South Carolina is marking the end of a bygone prison era with its announcement this week it will end segregation of HIV-positive inmates. The state was the last to retain the policy, in the wake of evolving understanding about the transmission of HIV that has led to waning stigma and isolation of HIV-positive individuals.
HIV segregation has not only branded prisoners by a medical status that should be confidential under medical ethics and international law; it also resulted in disparate treatment for HIV-positive prisoners, and significantly limited opportunities for rehabilitation, according to a 2010 ACLU report on human rights violations in the last three states to maintain HIV segregation. In the wake of the report, Mississippi ended segregation of HIV inmates, and an Alabama court ruled its segregation a violation of the Americans with Disabilities Act in 2012.
In segregated systems, inmates sentenced to as little as 90 days ended up in maximum security prison with death row inmates because of their status, and others with longer sentences were placed in solitary confinement for weeks or months while they waited for a bed to open up in an HIV unit. Segregated HIV-positive inmates often spent more time in prison, because they were not given the option to participate in rehabilitative programs that enable early release, according to the ACLU report. They were also cut off from in-prison jobs, work release programs, religious services, and substance abuse programs.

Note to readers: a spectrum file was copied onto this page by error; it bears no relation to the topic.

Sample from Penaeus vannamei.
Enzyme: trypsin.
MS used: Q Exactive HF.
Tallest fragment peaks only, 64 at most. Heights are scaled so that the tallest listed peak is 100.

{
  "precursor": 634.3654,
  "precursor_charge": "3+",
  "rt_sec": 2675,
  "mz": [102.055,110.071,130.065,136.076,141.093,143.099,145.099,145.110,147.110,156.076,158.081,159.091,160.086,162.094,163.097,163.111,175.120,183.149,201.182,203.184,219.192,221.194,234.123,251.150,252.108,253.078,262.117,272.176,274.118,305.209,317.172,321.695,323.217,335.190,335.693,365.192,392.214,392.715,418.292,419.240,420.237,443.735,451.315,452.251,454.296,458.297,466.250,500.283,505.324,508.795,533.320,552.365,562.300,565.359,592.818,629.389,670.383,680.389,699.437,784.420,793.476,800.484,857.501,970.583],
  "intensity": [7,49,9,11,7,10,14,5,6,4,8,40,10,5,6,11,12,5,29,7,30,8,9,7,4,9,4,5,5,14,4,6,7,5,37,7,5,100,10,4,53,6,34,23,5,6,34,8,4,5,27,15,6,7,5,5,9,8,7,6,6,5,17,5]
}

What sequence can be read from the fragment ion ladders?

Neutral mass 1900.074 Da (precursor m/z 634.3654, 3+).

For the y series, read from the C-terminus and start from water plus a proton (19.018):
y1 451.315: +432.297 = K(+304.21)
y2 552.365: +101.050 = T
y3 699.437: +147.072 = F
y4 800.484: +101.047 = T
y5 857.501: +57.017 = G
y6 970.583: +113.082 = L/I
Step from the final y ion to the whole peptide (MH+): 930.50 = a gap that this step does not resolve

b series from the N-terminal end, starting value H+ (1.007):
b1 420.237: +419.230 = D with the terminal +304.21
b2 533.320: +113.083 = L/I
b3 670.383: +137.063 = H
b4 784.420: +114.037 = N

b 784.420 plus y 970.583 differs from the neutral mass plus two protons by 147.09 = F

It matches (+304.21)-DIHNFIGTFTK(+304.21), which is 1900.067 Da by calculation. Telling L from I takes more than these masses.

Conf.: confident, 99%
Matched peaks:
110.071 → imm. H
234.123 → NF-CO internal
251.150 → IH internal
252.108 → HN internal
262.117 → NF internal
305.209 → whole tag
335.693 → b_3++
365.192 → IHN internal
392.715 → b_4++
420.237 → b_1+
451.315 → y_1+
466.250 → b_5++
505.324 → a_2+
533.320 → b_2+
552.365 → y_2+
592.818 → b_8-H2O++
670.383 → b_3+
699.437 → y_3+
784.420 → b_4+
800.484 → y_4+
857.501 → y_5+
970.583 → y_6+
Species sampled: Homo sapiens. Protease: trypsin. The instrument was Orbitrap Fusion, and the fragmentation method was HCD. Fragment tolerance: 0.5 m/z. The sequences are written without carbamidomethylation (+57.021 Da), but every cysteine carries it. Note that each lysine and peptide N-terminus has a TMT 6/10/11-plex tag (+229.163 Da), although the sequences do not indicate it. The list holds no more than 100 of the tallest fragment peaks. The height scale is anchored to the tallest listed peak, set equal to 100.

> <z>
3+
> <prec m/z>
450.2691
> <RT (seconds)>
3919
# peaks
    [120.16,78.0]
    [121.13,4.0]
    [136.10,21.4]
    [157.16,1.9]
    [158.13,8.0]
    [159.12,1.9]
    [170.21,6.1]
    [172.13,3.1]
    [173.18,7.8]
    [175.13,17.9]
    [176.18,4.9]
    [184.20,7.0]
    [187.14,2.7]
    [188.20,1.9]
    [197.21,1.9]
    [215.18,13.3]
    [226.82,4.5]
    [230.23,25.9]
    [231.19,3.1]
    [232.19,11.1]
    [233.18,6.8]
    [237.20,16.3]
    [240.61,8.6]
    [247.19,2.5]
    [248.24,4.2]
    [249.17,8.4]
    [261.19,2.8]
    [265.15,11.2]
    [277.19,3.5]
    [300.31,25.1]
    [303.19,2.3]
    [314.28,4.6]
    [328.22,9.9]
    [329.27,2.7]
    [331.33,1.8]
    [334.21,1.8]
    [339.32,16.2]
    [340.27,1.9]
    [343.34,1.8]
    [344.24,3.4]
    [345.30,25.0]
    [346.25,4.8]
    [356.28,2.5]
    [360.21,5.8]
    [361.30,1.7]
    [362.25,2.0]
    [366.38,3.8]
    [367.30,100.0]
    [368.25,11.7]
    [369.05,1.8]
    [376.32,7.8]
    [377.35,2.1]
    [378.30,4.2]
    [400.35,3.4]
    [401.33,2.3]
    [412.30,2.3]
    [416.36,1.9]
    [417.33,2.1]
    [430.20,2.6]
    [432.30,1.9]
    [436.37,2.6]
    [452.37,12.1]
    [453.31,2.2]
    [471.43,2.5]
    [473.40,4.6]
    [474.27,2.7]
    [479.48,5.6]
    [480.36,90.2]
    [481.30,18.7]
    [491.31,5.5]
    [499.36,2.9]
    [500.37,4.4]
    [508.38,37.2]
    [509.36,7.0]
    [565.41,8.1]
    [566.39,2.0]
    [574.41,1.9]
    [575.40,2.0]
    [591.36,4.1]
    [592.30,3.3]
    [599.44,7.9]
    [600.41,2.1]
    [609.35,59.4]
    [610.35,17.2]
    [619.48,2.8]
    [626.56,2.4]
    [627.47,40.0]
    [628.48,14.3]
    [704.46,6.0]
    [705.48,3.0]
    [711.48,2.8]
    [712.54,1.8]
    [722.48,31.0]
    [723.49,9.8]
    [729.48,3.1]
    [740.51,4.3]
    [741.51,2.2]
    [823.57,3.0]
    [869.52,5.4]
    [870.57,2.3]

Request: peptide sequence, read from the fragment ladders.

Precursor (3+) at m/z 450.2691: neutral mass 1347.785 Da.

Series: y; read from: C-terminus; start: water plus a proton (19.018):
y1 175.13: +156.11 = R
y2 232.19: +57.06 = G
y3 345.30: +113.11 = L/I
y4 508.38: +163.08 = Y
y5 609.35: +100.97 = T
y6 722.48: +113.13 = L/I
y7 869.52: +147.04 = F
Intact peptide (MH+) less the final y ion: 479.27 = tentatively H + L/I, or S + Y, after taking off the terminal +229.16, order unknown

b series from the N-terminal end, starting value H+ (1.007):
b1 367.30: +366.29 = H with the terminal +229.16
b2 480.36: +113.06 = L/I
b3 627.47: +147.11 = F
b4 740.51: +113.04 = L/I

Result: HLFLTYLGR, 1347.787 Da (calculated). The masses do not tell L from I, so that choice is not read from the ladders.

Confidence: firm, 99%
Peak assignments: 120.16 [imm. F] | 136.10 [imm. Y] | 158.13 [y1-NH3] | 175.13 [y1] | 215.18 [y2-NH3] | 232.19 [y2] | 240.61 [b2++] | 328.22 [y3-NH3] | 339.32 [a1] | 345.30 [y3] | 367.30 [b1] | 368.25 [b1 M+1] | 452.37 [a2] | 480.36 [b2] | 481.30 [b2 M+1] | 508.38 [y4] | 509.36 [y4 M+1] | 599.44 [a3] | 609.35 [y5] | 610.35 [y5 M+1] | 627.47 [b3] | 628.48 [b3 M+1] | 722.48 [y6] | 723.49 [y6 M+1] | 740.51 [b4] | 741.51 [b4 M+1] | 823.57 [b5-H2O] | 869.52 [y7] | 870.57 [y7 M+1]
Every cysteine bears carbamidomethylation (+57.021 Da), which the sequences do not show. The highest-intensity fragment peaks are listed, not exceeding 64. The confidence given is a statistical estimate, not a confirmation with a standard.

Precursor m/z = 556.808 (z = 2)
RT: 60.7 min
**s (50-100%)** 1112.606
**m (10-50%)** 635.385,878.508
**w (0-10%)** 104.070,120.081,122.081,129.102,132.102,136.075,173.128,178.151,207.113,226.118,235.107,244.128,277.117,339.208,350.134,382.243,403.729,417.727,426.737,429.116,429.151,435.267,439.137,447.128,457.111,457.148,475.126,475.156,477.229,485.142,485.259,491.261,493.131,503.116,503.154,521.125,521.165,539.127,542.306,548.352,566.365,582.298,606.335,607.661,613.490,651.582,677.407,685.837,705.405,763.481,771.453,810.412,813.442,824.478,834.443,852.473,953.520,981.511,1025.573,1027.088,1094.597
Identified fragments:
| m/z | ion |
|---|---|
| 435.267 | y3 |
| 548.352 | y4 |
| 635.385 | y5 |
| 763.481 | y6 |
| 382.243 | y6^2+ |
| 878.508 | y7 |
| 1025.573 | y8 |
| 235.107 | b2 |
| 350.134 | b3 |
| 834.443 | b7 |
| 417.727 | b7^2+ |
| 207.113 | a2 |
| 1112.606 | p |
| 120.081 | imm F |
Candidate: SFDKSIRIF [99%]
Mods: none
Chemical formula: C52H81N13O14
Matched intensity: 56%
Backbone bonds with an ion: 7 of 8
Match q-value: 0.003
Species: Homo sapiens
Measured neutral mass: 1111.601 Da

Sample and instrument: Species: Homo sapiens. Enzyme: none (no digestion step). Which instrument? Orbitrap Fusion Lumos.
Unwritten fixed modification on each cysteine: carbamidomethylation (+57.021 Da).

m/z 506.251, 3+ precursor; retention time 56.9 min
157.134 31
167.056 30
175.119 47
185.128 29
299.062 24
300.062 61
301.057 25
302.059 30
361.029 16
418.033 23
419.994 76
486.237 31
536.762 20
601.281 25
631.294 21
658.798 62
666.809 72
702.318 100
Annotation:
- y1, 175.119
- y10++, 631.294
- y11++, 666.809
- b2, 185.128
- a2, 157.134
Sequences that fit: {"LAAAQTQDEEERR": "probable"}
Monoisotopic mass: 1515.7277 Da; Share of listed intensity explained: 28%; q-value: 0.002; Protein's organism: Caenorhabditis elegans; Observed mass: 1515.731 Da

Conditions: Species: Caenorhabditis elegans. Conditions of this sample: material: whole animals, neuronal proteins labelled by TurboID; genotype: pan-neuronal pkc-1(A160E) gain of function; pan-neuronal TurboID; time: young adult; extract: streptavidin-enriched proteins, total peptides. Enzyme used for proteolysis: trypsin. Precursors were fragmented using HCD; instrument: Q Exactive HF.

This severe segregation derives from an era when scientific understanding was much more limited, and people believed that HIV could be transmitted through mere surface exposure. While prison concerns about the spread of HIV through illegal drug use, sexual activity, and tattooing are valid, HIV is just one of many diseases that may be spread in these ways, and research suggests that they may all be more effectively and humanely prevented through the distribution of condoms, needle exchange programs, substance abuse therapy, and training and counseling programs.